Battery Technologies That Are Going to Change the World
Want to drive five hundred miles for a dollar? Want your smartphone to render console-quality computer graphics and recharge once a week? Want to be able to use lightweight Google Glass-style wearables for weeks on end without worrying about charging them?
All of these great technology applications are waiting on better battery technology. Battery tech has been growing more slowly than other technologies (like processor speed and computer storage), and is now the long tent pole in a staggering number of industries. There’s good reason to believe that we’re reaching some fundamental limits to current lithium-ion technology, and there are a number of exciting technologies on the horizon. Today we’ll be looking at four of the most promising options.
Better batteries stand to make electric cars practical, untether mobile devices from charge anxiety, and enable whole new classes of lightweight, long-running wearables. Here’s how they’re going to do it:
3. Dual-Carbon Batteries
Besides not being as energy-dense as we might like, there are other serious limitations to existing lithium-ion battery technology – notably charge time, volatility, and degredation.
Lithium ion batteries take time to charge — often several hours, even with the best technology — and, while probably safer than gasoline, they get hot during operation (particularly high-performance batteries like those used in electric vehicles). If heat dissipation isn’t properly managed, the resulting runaway reaction can cause fires or even an explosion.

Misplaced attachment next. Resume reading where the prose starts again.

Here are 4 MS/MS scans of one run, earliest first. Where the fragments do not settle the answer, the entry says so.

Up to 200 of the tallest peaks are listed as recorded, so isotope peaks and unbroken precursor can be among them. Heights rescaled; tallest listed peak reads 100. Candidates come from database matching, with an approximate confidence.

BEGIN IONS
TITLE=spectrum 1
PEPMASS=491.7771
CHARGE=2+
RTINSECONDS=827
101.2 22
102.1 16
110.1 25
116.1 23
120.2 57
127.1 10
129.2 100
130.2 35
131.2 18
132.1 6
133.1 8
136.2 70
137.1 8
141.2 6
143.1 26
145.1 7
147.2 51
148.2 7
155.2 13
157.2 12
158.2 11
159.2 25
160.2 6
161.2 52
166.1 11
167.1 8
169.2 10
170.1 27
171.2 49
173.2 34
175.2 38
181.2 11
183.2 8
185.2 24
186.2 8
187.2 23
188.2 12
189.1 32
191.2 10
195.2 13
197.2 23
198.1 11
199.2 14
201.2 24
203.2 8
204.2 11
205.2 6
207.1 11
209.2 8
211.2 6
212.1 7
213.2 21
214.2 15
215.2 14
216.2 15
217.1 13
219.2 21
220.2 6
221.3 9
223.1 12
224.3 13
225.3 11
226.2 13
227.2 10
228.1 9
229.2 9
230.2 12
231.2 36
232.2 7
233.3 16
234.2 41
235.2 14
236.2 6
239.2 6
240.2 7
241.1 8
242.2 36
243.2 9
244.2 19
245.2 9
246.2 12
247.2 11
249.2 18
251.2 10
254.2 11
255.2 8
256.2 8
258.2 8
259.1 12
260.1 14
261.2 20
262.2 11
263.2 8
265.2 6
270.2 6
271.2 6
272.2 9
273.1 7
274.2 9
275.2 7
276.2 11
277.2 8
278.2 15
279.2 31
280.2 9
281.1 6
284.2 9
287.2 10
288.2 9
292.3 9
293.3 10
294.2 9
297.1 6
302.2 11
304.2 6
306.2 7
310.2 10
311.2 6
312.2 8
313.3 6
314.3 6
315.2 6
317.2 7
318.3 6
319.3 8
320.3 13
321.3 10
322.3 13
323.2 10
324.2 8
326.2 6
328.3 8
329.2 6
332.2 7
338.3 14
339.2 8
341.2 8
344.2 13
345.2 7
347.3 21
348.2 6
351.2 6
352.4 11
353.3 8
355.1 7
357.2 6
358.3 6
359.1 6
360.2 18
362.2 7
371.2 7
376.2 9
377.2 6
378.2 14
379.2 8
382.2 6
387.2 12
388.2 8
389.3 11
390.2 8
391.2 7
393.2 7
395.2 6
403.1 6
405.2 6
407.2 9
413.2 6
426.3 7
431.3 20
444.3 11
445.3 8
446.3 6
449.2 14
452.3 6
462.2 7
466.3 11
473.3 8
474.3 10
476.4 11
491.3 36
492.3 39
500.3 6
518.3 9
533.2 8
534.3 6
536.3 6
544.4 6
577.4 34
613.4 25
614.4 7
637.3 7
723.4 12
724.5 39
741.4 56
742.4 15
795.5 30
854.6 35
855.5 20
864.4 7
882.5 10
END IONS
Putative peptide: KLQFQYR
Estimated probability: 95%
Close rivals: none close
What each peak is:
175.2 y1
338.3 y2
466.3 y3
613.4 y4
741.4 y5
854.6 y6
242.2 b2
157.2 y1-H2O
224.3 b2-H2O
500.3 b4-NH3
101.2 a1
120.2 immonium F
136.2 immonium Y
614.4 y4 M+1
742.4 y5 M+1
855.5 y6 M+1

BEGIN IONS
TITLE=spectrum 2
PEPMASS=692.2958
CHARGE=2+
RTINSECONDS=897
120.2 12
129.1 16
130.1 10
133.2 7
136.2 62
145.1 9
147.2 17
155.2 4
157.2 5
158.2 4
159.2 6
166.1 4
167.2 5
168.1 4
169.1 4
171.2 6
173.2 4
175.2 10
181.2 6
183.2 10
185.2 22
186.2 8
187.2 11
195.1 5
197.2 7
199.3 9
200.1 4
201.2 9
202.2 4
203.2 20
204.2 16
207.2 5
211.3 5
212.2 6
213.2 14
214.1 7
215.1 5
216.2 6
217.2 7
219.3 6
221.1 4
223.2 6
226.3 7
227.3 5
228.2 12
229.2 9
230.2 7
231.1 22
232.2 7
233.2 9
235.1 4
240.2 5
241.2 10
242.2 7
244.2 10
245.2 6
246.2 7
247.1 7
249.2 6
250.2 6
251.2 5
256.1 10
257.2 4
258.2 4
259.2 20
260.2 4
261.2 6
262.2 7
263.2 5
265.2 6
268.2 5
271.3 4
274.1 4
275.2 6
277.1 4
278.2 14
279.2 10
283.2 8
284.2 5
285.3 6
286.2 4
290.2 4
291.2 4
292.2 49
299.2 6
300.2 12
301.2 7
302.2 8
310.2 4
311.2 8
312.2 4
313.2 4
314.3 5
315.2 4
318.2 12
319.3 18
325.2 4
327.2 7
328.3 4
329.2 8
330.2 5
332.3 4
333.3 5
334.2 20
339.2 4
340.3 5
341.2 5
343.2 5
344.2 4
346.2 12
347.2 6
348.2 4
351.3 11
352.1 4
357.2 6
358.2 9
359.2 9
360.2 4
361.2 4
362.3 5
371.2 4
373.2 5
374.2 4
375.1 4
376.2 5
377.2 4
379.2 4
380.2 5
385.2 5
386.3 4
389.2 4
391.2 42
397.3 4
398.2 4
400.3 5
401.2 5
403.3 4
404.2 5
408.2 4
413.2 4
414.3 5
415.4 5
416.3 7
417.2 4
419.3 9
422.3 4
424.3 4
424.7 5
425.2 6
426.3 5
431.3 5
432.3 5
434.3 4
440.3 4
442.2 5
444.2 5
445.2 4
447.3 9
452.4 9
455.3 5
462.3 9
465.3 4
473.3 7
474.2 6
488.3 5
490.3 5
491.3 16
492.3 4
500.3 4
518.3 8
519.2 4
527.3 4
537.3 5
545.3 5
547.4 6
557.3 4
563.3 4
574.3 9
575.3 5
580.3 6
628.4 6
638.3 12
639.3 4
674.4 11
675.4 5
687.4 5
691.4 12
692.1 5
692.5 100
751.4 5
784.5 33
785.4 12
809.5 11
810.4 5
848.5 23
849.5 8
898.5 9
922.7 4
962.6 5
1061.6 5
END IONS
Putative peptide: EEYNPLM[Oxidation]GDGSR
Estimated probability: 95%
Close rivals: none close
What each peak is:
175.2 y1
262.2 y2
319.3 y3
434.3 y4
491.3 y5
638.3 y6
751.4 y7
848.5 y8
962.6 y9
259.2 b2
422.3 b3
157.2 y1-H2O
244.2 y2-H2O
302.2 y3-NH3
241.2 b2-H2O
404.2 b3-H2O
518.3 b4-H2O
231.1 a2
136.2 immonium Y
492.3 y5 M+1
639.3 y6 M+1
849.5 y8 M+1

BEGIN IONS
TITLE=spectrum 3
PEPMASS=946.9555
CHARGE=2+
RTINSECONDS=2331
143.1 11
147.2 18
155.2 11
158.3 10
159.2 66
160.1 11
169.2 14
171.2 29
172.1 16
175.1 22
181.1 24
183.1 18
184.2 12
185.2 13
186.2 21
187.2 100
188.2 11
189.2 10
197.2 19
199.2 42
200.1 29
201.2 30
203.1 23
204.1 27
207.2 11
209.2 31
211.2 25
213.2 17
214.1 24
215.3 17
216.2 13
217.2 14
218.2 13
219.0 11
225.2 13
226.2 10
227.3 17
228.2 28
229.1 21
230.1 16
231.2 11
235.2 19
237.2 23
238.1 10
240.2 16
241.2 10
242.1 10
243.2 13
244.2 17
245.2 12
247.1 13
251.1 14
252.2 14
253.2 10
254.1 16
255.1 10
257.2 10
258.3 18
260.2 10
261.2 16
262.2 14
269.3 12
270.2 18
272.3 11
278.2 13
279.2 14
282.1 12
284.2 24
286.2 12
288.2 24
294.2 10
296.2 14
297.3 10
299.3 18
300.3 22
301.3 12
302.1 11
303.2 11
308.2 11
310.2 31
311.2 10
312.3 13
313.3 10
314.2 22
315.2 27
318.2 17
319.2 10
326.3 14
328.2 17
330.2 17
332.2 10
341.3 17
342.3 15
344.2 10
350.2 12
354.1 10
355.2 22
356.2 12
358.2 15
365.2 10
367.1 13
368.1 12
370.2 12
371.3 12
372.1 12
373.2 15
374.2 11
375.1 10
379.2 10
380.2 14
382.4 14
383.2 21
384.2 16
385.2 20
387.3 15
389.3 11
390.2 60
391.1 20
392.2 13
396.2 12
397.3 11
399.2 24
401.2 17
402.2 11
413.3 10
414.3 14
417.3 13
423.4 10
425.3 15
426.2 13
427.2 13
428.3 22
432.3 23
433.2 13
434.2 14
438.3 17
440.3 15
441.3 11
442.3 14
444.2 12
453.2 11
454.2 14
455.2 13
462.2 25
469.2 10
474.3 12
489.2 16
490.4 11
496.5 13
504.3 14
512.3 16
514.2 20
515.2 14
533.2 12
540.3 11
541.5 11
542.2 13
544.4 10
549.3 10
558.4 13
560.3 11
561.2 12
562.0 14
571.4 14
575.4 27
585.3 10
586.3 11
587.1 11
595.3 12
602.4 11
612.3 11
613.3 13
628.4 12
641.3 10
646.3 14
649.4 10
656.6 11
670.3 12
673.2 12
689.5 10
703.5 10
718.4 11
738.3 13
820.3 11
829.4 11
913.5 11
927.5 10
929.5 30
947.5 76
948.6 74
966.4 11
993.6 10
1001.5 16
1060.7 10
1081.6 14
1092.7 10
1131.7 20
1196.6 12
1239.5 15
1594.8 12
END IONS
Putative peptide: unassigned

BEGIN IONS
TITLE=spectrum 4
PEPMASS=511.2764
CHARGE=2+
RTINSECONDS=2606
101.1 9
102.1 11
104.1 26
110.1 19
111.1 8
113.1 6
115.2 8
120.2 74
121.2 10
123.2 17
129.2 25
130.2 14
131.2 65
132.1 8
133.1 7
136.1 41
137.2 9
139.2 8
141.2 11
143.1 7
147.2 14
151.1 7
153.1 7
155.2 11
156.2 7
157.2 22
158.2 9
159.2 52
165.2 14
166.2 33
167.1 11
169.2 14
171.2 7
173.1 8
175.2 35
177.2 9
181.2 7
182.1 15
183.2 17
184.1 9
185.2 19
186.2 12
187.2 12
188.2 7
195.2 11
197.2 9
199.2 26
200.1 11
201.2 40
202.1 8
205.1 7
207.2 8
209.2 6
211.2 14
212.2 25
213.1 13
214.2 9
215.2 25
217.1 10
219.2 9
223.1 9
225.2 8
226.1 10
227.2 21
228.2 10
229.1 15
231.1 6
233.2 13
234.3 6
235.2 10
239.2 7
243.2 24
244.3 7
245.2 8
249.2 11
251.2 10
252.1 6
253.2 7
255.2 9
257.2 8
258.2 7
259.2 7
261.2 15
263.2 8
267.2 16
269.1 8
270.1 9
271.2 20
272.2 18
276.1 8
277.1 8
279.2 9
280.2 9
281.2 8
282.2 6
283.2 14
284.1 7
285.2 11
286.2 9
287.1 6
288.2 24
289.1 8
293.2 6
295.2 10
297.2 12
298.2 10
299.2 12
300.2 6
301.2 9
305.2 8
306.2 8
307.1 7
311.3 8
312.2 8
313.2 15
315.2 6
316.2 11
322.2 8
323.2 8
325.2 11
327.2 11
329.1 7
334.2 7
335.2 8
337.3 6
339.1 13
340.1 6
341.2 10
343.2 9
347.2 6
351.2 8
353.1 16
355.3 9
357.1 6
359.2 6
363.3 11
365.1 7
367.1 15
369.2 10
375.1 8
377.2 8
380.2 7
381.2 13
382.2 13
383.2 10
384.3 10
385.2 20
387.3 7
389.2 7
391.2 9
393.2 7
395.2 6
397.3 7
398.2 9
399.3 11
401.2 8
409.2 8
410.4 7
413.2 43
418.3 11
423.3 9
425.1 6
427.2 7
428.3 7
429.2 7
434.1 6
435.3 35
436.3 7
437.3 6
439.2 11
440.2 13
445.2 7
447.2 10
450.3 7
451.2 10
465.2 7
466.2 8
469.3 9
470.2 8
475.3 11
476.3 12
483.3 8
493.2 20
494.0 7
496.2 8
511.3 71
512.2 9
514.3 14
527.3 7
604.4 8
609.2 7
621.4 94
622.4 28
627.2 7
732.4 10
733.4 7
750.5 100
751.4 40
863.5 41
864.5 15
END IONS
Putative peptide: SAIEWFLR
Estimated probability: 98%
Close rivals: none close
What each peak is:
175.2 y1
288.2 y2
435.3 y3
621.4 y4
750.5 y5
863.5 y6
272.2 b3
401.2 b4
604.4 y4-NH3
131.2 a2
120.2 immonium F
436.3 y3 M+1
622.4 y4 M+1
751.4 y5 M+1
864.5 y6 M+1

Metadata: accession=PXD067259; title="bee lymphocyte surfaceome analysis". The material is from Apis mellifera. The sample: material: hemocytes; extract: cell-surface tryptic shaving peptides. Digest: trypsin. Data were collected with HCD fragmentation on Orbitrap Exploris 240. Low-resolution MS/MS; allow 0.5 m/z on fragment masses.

To make things worse, the charge-discharge cycle of lithium-ion batteries is destructive: after only two hundred and fifty charge-discharge cycles, lithium ion batteries will already have lost about twenty percent of their storage capacity. This is fine for markets like smartphones, where people replace their devices every year or two anyway, but it’s a problem for markets like the electric vehicle, which people would probably like to use for years without having to replace a toxic and expensive battery component.
Now, a company called “Power Japan Plus” thinks it has a solution, in the form of a “dual-carbon” battery. This battery technology replaces the anode and the cathode of the battery (the positive and negative terminals, typically made out of a highly reactive metal like lithium oxide) with plain carbon, which is fairly inert. The result is a battery which doesn’t store dramatically more energy than lithium-ion technology, but does address many of the other limitations of current batteries.
Dual-carbon batteries can charge twenty times faster than lithium ion technology, don’t produce heat during operation, and are much less likely to catch fire. They also degrade much more slowly (they’re good for about three thousand cycles). Because carbon is readily available and chemically harmless, they’re also cheap, relatively non-toxic, and recyclable.
Chris Craney, the Chief Marketing Officer of the company, thinks the batteries will eventually be a big deal for electric cars: speaking to the Atlantic, he said,
“We have ambitious claims […] If there’s an [electric vehicle] company that wants to climb to the Tesla level, we’d be a good company to talk to. […] To be bold, we are confident we are a major solution for the current electric vehicle industry.”
The company plans to begin producing an initial run of batteries this year, for use primarily in medical equipment.
2. Lithium-Air Batteries